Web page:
1. Belcik, Kim PhD, RN-BC, CNE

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After experiencing partnership agreements with Heinrich1 and witnessing their ability to support and tend nurse-colleague relationships, I was curious about using them with nursing students. I transformed her step-by-step process into weekly, postconference activities with 10 students in a medical-surgical practicum course. The entire process evolves over the first 5 weeks of a 15-week semester. During the first postconference meeting, I introduce partnership agreements and invite the students to cocreate one with me as a clinical group. If agreed, our homework is to consider our wishes, fears, and concerns about working together. Week 2, we share our wishes, fears, and concerns, and I act as the scribe and capture the dialogue. Later, I share the work-in-progress.Our homework for the following week is to consider our contract (who doeswhatwhen) and our covenant (how we treat each other). Week 3, we discuss our contract and covenant, and as homework I share the partnership agreement with the contract and covenant added. Week 4, we edit the partnership agreement, and in week 5, I share a copy of it that everyone signs. I reiterate that the agreement is awork-in-progress that can be negotiated by anyone at any time during the semester. That statement is included in the agreement. Finally, a signed copy is shared with all. Students comment that the partnership agreement creates trust within the clinical group andwithme as their teacher. As nurse educators, we should seek ways to embrace opportunities to create partnerships with students.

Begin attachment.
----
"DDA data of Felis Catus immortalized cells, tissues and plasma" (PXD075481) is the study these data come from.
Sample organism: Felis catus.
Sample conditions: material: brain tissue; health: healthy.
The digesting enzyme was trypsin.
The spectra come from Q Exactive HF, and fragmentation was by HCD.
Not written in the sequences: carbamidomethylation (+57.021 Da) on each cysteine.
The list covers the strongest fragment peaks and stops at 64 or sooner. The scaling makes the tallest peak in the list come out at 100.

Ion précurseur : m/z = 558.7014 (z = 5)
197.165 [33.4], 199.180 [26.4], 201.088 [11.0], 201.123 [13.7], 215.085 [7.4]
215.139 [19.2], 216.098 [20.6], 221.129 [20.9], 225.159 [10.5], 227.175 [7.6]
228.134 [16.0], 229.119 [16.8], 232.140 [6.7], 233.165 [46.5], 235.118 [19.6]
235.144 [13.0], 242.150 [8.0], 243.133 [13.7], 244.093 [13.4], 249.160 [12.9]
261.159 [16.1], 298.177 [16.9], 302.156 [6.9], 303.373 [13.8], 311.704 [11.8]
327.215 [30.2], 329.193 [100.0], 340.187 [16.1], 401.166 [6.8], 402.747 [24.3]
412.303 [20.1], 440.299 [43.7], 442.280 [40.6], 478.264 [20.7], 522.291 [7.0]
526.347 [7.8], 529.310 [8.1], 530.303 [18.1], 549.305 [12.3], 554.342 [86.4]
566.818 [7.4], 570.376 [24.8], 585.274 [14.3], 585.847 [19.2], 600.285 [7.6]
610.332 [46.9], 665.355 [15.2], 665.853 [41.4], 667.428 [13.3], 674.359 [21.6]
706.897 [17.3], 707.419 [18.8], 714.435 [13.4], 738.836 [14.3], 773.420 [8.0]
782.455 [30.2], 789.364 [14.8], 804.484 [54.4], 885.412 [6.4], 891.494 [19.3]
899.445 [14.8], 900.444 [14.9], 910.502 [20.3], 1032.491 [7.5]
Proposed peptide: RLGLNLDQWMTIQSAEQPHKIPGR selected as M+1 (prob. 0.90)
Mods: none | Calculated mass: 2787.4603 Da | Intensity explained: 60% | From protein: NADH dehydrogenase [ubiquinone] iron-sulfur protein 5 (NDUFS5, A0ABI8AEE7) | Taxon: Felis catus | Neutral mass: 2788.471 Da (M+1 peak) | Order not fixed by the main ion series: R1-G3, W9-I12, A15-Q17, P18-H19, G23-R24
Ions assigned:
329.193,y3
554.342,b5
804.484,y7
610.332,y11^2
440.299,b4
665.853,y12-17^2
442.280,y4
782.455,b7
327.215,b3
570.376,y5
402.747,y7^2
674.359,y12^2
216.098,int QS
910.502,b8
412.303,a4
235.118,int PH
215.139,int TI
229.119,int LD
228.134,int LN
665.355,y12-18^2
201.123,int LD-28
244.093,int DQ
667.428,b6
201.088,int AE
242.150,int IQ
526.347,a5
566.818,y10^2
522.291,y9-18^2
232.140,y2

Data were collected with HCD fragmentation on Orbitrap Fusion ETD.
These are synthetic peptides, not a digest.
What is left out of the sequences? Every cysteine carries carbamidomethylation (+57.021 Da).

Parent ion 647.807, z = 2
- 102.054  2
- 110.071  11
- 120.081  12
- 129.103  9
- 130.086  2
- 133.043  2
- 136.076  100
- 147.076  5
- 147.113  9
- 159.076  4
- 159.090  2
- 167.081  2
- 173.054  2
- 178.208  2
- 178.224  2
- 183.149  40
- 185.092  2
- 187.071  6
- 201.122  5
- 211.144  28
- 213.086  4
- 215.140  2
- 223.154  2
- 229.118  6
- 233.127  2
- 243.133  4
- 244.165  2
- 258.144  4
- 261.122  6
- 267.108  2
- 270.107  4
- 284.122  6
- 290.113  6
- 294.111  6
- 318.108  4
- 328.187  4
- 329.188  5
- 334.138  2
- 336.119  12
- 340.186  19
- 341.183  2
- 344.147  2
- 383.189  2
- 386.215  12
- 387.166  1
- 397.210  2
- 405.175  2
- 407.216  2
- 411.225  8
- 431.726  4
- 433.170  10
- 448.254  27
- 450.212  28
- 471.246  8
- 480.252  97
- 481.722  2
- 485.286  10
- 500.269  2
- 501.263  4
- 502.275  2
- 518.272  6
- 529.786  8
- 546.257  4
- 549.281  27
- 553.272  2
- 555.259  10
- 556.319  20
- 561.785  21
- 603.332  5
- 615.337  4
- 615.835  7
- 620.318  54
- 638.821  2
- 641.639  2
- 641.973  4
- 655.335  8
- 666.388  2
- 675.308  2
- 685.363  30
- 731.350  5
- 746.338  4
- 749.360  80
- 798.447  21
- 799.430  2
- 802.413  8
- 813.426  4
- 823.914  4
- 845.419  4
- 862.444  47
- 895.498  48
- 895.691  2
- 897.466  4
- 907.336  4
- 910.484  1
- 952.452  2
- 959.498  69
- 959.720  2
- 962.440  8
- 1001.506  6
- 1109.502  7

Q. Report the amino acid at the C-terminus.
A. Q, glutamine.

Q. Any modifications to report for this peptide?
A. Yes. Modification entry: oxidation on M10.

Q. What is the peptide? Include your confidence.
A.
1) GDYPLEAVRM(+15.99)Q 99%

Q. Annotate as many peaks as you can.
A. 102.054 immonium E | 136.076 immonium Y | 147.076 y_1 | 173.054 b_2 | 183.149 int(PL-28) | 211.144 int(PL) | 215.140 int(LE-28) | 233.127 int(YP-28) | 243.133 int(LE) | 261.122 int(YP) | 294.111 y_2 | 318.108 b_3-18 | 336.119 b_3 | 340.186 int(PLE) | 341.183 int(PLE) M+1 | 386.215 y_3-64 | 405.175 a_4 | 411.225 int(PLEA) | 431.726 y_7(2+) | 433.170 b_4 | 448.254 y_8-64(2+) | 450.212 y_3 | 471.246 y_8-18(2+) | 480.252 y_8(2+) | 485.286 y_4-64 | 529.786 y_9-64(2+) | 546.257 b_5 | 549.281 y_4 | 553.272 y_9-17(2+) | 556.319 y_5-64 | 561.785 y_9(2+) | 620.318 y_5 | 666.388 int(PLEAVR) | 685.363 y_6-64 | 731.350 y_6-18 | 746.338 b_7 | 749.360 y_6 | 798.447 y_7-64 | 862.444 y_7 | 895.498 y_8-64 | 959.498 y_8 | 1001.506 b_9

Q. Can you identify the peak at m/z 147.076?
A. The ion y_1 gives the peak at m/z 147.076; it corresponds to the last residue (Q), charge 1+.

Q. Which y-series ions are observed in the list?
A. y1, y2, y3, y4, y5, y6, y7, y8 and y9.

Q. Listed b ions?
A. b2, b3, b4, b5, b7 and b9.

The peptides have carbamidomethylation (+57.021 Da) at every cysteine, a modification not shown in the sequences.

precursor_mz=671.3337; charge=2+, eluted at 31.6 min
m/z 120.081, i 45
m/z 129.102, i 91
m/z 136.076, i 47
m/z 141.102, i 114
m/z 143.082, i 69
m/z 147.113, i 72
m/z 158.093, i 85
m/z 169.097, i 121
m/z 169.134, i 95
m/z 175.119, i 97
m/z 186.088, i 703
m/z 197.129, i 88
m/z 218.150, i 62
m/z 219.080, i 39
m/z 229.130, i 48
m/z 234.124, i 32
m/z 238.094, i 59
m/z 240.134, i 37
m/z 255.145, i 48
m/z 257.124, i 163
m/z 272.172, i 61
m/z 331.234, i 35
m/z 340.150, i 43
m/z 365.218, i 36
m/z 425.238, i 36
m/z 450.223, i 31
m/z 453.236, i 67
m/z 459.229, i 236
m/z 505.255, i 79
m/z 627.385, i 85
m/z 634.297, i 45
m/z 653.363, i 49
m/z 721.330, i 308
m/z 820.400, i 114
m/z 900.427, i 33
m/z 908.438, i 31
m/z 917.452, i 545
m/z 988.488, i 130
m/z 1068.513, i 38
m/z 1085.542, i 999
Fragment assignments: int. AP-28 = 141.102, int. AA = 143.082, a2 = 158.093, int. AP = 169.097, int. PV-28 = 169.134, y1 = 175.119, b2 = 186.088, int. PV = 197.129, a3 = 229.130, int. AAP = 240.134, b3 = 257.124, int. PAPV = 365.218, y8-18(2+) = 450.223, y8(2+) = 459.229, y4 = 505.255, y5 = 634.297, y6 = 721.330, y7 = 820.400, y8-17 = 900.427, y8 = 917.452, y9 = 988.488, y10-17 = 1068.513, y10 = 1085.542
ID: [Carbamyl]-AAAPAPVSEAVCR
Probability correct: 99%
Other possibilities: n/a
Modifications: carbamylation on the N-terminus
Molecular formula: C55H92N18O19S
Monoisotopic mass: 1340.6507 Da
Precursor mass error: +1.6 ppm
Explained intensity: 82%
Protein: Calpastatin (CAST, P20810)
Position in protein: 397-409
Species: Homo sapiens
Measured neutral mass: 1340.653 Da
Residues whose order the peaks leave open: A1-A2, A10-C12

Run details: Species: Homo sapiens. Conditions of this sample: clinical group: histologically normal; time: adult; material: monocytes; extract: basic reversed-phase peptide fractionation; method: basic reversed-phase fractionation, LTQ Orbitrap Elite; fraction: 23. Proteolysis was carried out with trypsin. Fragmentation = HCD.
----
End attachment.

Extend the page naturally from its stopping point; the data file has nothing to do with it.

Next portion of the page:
Heinrich KT. Take the civility challenge: how partnership practices can turn toxic workplaces terrific. Nurse Educ. 2011;36(5):224-227. [Context Link]